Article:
Celler became associated with many progressive causes and was one of those attacked by Joseph McCarthy during the 1950s. He defended himself against these attacks at the 1952 Democratic National Convention: "Let's name the evil which has called this plank forth, an evil recognizable to every mature mind. It has a name - McCarthyism. Let us not underestimate the width and the depth of the fear blanketing this country because of McCarthyism. Let us not underestimate how many people, both within the Democratic and Republican Parties and the independents, are crying out for leadership to cut out this cancer. Deliberately and calculatedly, McCarthyism has set before itself the task of undermining the faith of the people in their Government. It has undertaken to sow suspicion everywhere, to set friend against friend, and brother against brother. It deals in coercion and in intimidation, tying the hands of citizens and officials with the fear of the smear attack. I have no wish to indulge in histrionics, but I do know that McCarthyism represents a danger in this country we dare not ignore. I say it is a cold hand creeping over our vitals. The fact that the author of McCarthyism was given the distinction of addressing the Republican National Convention strikes terror in the hearts of honest men. Many who have flirted with the idea of voting the Republican ticket have turned away from that ticket because of the acceptance by the Republican Party of McCarthy and McCarthyism."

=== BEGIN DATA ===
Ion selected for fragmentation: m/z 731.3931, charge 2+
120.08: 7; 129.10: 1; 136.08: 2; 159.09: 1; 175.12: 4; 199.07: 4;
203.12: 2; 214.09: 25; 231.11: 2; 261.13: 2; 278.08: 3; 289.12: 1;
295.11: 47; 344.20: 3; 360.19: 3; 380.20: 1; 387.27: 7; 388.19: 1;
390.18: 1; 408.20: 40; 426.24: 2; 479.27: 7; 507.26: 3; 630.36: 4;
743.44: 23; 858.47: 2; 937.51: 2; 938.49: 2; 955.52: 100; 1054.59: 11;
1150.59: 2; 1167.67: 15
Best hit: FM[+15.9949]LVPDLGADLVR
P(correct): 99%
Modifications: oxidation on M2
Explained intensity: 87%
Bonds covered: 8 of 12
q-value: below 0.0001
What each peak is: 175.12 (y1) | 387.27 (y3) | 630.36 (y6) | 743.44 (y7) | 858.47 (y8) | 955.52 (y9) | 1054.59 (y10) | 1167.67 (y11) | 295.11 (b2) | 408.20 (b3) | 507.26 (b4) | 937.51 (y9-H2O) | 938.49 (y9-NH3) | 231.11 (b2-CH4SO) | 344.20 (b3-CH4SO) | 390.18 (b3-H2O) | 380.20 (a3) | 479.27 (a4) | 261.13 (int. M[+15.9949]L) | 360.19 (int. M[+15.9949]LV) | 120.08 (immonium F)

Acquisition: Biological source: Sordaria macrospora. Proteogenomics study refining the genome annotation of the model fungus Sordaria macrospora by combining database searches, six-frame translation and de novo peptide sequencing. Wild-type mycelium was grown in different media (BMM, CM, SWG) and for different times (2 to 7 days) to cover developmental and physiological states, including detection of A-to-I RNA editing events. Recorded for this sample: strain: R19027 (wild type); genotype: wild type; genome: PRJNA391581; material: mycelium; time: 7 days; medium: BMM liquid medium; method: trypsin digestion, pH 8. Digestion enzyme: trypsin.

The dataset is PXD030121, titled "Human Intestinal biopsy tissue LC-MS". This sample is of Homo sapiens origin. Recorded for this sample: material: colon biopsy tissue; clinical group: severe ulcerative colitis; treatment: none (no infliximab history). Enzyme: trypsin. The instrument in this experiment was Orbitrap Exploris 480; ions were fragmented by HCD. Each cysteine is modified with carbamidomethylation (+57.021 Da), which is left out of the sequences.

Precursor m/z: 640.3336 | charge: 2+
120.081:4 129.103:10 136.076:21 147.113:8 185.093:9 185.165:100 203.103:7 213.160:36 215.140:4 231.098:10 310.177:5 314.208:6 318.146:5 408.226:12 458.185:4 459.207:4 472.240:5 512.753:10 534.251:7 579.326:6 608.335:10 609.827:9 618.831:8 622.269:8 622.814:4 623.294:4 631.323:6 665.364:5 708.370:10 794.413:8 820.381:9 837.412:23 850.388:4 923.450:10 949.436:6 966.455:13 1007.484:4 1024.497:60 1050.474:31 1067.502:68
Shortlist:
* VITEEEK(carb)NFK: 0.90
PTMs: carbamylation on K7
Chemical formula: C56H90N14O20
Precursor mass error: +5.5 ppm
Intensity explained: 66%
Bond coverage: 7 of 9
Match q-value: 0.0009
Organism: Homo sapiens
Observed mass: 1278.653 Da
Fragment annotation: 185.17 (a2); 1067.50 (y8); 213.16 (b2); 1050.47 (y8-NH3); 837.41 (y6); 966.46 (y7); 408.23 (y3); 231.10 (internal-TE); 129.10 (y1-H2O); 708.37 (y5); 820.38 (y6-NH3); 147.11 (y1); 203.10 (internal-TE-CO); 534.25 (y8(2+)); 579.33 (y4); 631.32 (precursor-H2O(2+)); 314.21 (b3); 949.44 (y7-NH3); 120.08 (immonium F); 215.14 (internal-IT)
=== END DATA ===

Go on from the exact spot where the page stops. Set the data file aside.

In the Senate he was chairman of the Committee on the Judiciary. Celler's autobiography, You Never Leave Brooklyn, was published in 1953. After Celler was defeated in 1972 Celler returned to his work as a lawyer in New York City.
Emanuel Celler died in Brooklyn on 15th January, 1981.